How can marine scientists embrace big data?

Marine science is rapidly entering the digital age. Expansions in the scope and scale of ocean observations, as well as automated sampling and ‘smart sensors’, are leading to a continuous flood of data. This leads marine science to enter the world of big data, where we are faced with large volumes of high variety data collected at high velocity. Big data offer the potential to transform the way we study and understand the ocean through more complex and transdisciplinary analyses and offers novel approaches for the management of human use of marine resources. However, more data do not necessarily mean we have the right data to answer many critical scientific questions and to make well-informed, data-driven management decisions. To increase the value of marine big data, it must be openly shared, interoperable, and available for complex analyses that can be based on artificial intelligence.

Future Science Brief on ‘Big Data in Marine Science’

The European Marine Board’s (EMB) 6th Future Science Brief on ‘Big Data in Marine Science’ presents recent advances, challenges and opportunities for big data to support marine science and covers topics including climate and marine biogeochemistry, habitat mapping for marine conservation, marine biological observations, and food provision from seas and the ocean. The document was launched on 28 April 2020 during a dedicated webinar, with over 400 participants, and is the outcome of the work of the EMB Working Group on Big Data, which kicked-off in May 2019. The Future Science Brief and infographic summaries are available on the EMB website and video recordings of the presentations are available on the EMB YouTube channel.


During the webinar Sheila Heymans, EMB Executive Director, presented an overview of the document and the key recommendations needed to fully bring marine science into the world of big data. These include open data sharing; data interoperability; availability of cloud computing infrastructures; continued development of ‘smart’ sensors to enhance data collection; specialized training programmes for marine scientists to adopt artificial intelligence in their work; and increased collaborations between marine scientists, computer scientists, data scientists and data managers.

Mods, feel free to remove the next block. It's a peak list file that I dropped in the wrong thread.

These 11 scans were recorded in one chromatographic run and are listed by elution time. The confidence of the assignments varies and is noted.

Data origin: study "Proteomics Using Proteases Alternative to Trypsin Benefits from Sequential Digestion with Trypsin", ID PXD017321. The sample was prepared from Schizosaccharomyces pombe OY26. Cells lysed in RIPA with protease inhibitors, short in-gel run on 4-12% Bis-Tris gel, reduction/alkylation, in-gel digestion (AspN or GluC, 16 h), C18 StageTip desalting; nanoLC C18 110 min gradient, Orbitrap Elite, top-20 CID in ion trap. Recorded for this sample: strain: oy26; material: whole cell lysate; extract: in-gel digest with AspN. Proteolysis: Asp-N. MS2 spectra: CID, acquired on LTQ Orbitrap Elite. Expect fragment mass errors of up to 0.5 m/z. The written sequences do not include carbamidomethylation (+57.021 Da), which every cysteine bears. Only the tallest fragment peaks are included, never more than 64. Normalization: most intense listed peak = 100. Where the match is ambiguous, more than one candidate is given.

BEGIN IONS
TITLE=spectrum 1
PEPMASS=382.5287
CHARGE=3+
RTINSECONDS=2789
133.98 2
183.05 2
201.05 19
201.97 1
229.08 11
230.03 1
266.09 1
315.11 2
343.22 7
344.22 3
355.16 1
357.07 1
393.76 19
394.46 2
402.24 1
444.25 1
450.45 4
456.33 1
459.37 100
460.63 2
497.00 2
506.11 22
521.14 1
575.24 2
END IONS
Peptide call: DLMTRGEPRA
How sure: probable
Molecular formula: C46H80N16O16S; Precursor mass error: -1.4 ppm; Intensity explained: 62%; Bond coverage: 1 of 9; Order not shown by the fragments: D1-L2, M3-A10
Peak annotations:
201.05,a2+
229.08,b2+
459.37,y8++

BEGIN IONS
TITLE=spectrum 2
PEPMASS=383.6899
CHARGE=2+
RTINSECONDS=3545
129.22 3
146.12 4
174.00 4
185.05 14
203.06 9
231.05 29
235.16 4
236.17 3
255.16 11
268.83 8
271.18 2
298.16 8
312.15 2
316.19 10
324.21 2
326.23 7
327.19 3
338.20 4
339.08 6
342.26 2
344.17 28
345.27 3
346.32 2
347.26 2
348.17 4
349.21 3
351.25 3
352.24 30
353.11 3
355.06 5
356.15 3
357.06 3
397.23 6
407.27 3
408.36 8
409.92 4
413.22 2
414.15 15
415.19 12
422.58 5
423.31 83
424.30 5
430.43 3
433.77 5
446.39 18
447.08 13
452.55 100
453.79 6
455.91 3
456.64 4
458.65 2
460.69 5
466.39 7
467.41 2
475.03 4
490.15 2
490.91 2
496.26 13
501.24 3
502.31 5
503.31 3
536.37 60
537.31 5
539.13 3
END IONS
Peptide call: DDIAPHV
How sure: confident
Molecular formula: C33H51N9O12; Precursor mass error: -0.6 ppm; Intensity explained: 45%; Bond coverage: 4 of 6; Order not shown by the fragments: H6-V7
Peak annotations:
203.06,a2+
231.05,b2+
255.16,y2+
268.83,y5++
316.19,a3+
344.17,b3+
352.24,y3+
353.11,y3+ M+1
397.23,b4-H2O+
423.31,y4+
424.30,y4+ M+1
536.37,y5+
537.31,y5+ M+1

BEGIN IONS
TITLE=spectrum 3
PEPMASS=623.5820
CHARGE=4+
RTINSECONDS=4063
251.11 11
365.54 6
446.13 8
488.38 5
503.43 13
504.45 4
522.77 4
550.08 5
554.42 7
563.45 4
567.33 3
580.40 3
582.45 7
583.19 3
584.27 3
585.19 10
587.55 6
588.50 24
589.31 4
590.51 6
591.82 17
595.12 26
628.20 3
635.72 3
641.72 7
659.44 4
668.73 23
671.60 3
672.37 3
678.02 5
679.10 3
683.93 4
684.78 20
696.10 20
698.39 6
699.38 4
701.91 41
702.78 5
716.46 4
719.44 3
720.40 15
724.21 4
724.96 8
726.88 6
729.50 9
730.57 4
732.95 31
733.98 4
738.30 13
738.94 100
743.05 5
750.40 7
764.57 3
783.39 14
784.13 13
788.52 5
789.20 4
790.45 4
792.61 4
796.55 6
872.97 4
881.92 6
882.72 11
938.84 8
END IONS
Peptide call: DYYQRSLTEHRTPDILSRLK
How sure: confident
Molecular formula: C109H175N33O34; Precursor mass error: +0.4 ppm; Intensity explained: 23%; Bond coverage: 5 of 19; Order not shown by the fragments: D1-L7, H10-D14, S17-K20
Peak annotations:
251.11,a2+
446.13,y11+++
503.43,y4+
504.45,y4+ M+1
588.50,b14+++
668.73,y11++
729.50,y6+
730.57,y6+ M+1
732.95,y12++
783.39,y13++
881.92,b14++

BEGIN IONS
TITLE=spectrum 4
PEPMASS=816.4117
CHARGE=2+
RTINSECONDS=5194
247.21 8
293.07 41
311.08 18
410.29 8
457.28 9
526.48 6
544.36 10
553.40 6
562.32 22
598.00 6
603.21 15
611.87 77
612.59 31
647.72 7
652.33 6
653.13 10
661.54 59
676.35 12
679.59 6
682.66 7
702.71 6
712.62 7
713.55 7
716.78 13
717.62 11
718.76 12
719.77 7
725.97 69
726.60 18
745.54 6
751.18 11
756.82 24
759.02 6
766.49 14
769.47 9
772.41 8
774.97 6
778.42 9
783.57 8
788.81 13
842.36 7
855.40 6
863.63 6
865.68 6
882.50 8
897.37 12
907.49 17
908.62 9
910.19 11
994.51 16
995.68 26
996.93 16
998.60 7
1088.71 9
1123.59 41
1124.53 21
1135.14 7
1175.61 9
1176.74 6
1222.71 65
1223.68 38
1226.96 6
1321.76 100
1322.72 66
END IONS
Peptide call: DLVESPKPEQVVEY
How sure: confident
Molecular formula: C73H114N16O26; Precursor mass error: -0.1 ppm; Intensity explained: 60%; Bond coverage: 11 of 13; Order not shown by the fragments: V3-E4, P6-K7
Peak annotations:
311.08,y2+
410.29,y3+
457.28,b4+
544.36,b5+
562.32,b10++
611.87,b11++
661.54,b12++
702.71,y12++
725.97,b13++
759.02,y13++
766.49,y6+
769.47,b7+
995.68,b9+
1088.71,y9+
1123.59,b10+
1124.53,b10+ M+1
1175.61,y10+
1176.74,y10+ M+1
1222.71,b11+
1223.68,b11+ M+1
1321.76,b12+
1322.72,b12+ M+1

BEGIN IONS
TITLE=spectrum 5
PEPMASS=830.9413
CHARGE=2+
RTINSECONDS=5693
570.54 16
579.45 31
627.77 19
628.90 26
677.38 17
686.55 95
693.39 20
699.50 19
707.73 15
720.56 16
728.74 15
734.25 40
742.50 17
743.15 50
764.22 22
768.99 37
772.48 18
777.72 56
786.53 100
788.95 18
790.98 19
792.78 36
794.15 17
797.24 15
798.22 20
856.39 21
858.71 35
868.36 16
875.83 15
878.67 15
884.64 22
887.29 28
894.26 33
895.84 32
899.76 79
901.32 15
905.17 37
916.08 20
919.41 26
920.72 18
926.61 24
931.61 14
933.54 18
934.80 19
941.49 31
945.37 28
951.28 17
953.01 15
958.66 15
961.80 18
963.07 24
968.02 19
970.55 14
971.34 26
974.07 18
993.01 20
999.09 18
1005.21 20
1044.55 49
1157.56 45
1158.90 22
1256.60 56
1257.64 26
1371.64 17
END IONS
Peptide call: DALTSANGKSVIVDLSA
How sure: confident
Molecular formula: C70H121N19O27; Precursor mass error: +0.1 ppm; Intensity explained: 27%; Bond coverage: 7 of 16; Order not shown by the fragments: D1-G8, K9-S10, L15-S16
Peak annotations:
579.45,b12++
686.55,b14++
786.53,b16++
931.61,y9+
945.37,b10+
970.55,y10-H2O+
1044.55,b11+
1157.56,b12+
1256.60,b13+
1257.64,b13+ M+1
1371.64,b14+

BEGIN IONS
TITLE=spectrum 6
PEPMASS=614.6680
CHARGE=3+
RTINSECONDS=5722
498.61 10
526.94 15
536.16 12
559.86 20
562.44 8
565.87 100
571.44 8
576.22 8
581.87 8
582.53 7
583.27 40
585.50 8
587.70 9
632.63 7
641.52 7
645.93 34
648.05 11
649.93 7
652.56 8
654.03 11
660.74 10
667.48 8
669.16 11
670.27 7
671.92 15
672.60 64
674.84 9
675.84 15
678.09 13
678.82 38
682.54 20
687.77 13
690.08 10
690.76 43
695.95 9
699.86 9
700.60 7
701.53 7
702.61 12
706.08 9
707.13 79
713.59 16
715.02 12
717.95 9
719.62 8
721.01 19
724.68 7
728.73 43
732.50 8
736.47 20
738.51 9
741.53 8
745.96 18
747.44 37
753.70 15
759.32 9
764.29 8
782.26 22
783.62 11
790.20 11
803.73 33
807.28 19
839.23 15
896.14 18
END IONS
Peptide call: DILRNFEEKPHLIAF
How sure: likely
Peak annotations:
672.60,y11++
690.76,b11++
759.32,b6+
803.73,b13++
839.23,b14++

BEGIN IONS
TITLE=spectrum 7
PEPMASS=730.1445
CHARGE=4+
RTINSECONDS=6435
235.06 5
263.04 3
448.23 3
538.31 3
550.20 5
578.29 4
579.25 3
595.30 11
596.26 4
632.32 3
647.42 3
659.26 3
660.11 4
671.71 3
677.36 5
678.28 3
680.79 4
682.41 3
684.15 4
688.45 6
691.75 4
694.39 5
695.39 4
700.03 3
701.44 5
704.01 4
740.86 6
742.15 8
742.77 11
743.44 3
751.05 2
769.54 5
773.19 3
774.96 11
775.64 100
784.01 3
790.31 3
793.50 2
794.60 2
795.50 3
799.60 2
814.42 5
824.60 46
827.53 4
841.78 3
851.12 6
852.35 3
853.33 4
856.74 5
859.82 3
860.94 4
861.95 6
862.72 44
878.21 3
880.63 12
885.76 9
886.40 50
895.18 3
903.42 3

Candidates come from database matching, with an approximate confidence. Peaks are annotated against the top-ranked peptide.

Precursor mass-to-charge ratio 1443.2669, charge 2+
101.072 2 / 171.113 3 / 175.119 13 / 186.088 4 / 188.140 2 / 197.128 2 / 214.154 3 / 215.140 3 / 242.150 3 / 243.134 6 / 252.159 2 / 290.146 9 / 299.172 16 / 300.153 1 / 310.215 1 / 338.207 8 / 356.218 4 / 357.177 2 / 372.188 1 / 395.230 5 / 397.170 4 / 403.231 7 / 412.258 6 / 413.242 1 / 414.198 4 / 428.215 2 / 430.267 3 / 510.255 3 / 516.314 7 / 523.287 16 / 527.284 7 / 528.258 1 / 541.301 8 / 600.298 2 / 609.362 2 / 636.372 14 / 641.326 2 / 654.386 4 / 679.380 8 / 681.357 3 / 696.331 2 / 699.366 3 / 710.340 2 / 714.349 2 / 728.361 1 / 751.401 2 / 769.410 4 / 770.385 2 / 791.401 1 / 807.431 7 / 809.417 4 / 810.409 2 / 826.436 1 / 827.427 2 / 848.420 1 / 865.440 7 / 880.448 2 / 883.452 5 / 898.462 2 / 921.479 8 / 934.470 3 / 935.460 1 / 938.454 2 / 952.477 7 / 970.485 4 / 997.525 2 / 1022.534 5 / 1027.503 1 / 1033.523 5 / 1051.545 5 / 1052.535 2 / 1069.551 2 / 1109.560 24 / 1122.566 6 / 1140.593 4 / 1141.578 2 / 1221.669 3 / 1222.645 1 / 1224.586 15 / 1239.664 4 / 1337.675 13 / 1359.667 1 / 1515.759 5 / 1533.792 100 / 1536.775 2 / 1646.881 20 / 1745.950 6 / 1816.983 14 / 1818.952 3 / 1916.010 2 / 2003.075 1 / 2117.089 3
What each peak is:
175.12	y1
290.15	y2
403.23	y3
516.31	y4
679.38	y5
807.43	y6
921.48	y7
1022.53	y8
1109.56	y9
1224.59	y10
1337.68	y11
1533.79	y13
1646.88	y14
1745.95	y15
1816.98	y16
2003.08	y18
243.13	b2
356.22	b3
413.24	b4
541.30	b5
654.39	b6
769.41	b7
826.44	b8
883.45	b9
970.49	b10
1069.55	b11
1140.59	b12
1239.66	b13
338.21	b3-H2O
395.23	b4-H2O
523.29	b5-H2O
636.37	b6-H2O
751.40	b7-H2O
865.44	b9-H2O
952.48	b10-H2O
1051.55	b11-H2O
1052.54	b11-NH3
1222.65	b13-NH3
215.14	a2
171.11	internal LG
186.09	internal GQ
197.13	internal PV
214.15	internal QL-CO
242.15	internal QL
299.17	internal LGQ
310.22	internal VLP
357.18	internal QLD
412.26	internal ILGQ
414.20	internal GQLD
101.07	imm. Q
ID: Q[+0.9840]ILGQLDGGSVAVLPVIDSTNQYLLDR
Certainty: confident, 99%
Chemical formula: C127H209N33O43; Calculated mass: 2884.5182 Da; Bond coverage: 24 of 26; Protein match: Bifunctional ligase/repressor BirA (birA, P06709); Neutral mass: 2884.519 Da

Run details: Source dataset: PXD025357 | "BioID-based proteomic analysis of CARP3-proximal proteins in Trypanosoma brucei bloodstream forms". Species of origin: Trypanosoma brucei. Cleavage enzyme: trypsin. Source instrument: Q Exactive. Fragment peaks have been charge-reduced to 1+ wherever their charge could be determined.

Detailed examples

The webinar included four TED-style talks from selected co-authors of the document. Jerry Tjiputra (NORCE Norwegian Research Centre) illustrated how big data can improve climate modelling and forecasting that feeds into global climate negotiations and helps to achieve the goals of the Paris Agreement. Federica Foglini (Institute of Marine Science – Italian National Research Council) presented how big data can be used to create high resolution, multidisciplinary habitat maps for planning a new marine protected area in the Bari Canyon in Italy. Matthias Obst (University of Gothenburg) demonstrated how machines are drastically changing the way we observe biological processes in the ocean, and Ketil Malde (University of Bergen and Institute of Marine Research) presented on advances in machine learning and the data driven future of marine science.

EMB Forum on Big Data in Marine Science

Due to the COVID-19 pandemic, the 7th Forum has been postponed to Friday 23 October 2020. The focus of the Forum will be Big Data in Marine Science, given its essential role during the UN Decade of Ocean Science for Sustainability. You are invited to engage in the conversation and contribute ideas to feed into the Forum via the EMB LinkedIn page and Twitter (using #EMBForum). The registration for the 7th Forum will open soon on the EMB website.


For more information please contact: Dr. Britt Alexander, Science Officer, European Marine Board Email:

The European Marine Board (EMB) is a leading European think tank in marine science policy. EMB is a network with a membership comprising over 10,000 marine scientists and technical staff from the major national marine/oceanographic institutes, research funding agencies and national networks of universities from countries across Europe. The Board provides a platform for its member organizations to develop common priorities, to advance marine research, and to bridge the gap between science and policy to meet future marine science challenges and opportunities. The Belgian Federal State is represented in the EMB by the Belgian Federal Science Policy Office (BELSPO) and in the EMB Communications Panel by the Royal Belgian Institute of Natural Sciences (RBINS). The long-term storage, scientific processing and publication of Belgian marine big datasets at RBINS is taken care of by the Belgian Marine Data Centre (BMDC). Both RBINS datasets and datasets of partners and projects are eligible.